Marcus Aurelius most mis-quoted advice on how to live a good life

Live a good life. If there are gods and they are just, then they will not care how devout you have been, but will welcome you based on the virtues you have lived by. If there are gods, but unjust, then you should not want to worship them. If there are no gods, then you will be gone, but will have lived a noble life that will live on in the memories of your loved ones.

― Marcus Aurelius

It seems to me like the quote above was fabricated based loosely on another.
Marcus Aurelius was NOT an atheist, the actual quote should show this quite clearly, though much of his philosophy was very practical, and for the most part disinterested in the supernatural.

“Now departure from the world of men is nothing to fear, if gods exist: because they would not involve you in any harm. If they do not exist, or if they have no care for humankind, then what is life to me in a world devoid of gods, or devoid of providence? But they do exist, and they do care for humankind: and they have put it absolutely in man’s power to avoid falling into the true kinds of harm.”
—Marcus Aurelius, Meditations 2.11

So, who was Marcus?

A Roman emperor from 161 to 180 A.D., Marcus practiced Stoicism and wrote about his own Stoic practice in his journals. It is worth remembering that Marcus is one of history’s most exemplary leaders and one worth emulating in our own lives. Matthew Arnold, the essayist, remarked in 1863, that in Marcus we find a man who held the highest and most powerful station in the world—and the universal verdict of the people around him was that he proved himself worthy of it. Machiavelli considers the time of rule under Marcus “golden time” and him the last of the “Five Good Emperors.” Machiavelli would also describe Marcus Aurelius as “unassuming, a lover of justice, hater of cruelty, sympathetic and kind”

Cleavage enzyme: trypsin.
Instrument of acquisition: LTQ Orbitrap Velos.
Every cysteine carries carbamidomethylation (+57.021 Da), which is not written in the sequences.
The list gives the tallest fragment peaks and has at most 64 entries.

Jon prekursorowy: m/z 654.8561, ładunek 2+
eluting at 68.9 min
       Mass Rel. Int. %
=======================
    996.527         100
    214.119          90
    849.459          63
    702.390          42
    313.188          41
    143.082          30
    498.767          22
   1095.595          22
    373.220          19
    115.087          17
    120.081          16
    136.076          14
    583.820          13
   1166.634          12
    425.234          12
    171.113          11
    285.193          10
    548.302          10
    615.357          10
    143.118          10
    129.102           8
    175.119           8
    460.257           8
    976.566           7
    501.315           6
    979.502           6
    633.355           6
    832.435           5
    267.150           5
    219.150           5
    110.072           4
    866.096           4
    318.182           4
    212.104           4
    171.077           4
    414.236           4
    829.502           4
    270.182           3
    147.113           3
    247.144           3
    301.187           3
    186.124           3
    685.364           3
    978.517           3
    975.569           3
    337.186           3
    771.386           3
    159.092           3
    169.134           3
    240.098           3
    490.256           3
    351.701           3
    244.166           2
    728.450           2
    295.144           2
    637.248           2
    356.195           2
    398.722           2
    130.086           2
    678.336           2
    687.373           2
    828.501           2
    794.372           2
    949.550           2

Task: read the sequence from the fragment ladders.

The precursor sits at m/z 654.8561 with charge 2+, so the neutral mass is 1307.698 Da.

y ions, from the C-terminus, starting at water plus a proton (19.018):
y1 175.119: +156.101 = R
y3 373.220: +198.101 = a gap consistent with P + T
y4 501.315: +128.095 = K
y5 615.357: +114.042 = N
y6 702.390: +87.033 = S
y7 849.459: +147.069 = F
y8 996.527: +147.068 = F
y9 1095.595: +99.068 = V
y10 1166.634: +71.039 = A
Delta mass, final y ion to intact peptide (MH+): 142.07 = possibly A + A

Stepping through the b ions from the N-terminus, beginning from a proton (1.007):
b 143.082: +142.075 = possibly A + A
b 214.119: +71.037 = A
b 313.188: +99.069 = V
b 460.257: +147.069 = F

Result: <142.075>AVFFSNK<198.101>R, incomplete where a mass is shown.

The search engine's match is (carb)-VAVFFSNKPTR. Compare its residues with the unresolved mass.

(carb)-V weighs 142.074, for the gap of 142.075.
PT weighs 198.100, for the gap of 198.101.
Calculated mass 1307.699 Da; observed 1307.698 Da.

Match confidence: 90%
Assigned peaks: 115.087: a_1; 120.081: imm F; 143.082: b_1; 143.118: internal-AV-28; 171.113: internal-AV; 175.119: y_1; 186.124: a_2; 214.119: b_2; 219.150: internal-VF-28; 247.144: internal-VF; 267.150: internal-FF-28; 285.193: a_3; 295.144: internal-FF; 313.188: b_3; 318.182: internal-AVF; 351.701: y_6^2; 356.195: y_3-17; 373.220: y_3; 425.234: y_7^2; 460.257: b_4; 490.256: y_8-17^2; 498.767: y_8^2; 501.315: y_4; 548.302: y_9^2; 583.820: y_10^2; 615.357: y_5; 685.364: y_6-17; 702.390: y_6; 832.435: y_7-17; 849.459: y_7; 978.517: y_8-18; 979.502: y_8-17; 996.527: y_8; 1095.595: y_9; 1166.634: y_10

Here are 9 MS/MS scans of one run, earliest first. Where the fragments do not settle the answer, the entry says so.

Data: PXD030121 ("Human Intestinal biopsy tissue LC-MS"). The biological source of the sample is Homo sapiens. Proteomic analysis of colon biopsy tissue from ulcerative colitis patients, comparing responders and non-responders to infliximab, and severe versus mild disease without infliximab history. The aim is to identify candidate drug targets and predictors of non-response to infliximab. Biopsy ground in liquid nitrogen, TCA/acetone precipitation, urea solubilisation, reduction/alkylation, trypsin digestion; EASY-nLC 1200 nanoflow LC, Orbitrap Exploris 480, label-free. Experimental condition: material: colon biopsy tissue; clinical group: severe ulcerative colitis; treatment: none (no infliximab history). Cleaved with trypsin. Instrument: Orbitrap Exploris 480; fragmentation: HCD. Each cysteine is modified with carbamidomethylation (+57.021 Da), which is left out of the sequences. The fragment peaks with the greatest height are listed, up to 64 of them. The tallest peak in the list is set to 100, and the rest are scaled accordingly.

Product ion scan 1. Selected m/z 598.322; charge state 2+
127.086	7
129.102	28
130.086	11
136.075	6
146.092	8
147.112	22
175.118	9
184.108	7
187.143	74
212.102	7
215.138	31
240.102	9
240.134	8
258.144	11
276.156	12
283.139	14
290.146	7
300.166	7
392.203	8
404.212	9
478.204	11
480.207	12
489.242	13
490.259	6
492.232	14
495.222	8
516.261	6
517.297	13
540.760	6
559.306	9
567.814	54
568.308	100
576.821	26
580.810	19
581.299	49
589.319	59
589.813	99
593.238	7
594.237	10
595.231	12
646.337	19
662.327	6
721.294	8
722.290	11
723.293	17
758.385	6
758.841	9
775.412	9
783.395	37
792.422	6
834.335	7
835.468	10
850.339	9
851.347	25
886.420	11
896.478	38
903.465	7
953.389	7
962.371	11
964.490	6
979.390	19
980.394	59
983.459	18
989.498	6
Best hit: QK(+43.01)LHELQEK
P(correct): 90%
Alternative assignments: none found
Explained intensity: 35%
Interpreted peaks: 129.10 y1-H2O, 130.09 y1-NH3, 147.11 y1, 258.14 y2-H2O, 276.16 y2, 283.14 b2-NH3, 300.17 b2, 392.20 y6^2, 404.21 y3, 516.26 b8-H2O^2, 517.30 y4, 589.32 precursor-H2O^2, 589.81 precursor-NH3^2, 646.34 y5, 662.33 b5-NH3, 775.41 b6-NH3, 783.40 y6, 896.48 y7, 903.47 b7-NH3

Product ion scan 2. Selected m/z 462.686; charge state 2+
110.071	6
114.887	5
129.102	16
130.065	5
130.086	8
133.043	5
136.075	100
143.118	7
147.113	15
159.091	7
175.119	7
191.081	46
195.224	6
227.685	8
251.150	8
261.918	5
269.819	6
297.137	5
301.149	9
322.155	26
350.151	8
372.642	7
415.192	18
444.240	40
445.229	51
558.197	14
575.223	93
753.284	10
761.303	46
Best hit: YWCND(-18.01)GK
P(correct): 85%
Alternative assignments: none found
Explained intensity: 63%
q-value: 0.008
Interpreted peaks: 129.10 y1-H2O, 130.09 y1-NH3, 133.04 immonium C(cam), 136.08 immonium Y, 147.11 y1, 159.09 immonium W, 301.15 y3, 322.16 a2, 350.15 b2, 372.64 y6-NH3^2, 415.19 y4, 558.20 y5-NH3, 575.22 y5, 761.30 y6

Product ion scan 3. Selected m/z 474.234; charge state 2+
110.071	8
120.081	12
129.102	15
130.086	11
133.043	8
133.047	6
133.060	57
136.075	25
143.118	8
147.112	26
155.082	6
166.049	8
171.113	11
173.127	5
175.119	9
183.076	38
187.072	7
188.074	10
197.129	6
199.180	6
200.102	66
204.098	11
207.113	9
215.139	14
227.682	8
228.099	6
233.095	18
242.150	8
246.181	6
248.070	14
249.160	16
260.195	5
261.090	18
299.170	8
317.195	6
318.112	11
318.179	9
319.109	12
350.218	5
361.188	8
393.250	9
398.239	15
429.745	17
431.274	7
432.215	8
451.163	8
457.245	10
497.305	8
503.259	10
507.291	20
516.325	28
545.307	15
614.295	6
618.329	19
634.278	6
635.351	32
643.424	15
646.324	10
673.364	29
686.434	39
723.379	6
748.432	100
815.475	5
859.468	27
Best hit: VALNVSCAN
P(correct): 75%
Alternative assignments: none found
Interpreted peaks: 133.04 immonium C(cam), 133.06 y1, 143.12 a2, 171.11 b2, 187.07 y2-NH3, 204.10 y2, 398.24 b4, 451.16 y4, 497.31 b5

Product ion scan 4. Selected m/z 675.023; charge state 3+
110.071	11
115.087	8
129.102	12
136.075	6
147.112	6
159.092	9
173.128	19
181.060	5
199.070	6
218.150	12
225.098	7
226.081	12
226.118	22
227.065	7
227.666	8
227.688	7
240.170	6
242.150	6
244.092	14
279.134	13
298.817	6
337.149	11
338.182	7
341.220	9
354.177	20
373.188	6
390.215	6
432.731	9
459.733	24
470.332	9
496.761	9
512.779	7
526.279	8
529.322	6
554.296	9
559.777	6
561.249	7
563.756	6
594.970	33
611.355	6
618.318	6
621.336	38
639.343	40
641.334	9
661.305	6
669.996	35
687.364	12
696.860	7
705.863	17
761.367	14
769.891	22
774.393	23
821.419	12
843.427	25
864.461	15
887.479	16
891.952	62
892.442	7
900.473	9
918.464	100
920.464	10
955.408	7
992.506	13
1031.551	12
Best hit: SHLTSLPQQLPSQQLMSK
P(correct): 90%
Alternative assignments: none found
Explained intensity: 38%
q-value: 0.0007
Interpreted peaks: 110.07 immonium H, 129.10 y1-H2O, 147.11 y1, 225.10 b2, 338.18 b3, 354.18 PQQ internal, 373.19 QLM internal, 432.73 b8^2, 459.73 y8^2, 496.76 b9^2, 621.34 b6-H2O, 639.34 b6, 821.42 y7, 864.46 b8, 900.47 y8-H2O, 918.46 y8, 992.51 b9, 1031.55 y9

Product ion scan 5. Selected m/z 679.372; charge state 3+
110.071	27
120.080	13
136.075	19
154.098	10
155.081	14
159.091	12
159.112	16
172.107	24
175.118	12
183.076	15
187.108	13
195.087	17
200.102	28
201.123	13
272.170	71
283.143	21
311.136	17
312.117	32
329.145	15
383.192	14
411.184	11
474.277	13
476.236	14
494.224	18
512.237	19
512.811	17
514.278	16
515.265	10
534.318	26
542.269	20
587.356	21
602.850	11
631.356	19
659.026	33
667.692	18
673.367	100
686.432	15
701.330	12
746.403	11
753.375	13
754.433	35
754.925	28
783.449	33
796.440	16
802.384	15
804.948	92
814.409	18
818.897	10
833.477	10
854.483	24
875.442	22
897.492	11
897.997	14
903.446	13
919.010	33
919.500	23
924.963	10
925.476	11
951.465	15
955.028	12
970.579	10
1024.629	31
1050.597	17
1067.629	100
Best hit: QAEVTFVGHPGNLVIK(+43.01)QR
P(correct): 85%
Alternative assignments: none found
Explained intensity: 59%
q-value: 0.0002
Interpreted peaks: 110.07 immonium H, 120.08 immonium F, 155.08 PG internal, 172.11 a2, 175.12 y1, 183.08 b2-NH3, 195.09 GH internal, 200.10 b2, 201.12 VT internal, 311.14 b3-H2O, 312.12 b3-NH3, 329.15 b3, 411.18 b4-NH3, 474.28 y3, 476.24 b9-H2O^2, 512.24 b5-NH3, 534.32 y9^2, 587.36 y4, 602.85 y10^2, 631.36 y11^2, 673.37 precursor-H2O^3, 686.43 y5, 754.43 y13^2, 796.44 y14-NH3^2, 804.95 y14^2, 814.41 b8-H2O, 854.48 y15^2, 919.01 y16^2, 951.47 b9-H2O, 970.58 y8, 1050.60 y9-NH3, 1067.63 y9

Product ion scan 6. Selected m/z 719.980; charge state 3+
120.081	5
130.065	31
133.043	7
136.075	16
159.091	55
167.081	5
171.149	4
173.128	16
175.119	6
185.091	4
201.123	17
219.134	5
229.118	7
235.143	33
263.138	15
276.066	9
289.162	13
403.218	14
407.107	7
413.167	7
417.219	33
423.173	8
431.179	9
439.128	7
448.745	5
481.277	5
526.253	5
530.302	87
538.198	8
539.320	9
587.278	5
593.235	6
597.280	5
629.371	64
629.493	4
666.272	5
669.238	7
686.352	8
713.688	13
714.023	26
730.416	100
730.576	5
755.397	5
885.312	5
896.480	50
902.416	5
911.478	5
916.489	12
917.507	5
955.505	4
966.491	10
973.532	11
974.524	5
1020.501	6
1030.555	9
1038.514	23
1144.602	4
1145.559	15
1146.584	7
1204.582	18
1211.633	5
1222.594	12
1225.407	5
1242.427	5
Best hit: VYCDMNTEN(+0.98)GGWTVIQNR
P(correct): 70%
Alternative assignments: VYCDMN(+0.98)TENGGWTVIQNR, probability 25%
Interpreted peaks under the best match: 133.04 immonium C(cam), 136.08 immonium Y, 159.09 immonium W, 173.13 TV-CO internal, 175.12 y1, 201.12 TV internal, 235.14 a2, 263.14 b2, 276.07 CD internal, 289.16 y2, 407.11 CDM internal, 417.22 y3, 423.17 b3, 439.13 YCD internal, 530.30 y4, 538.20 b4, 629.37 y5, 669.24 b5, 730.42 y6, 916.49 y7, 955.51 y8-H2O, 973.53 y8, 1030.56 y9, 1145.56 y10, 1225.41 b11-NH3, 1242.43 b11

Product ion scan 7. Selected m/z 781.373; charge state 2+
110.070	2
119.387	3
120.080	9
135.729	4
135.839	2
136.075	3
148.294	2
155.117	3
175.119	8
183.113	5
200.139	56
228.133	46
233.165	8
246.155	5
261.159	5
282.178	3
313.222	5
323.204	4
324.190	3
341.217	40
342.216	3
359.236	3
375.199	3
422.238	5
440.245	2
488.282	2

Despite his privileges as an Emperor, Marcus Aurelius had a difficult life. The Roman historian Cassius Dio mused that Marcus “did not meet with the good fortune that he deserved, for he was not strong in body and was involved in a multitude of troubles throughout practically his entire reign.” But throughout these struggles he never gave up. He is an inspiring example for us to think about today if we get tired, frustrated, or have to deal with some crisis.

And during those years of struggle, particularly while he was directing military campaigns, Marcus would write twelve books of his private journals, which is estimated to has been between 170 and 180 A.D. They have become one of the most influential philosophy books in the history of the world. Meditations originally had no title and was written by Marcus Aurelius for his own benefit, not for an audience. And it’s funny to think that his writings may be as special as they are because they were never intended for us to be read. Almost every other piece of literature is a kind of performance—it’s made for the audience. Meditations isn’t. In fact, their original title (Ta eis heauton) roughly translates as To Himself.

“Let not future things disturb you, for you will come to them, if it shall be necessary, having with you the same reason which you now use for present things.”

Read more about Marcus Aurelius: https://thepaintedporch.net/2017/03/16/marcus-aurelius-death/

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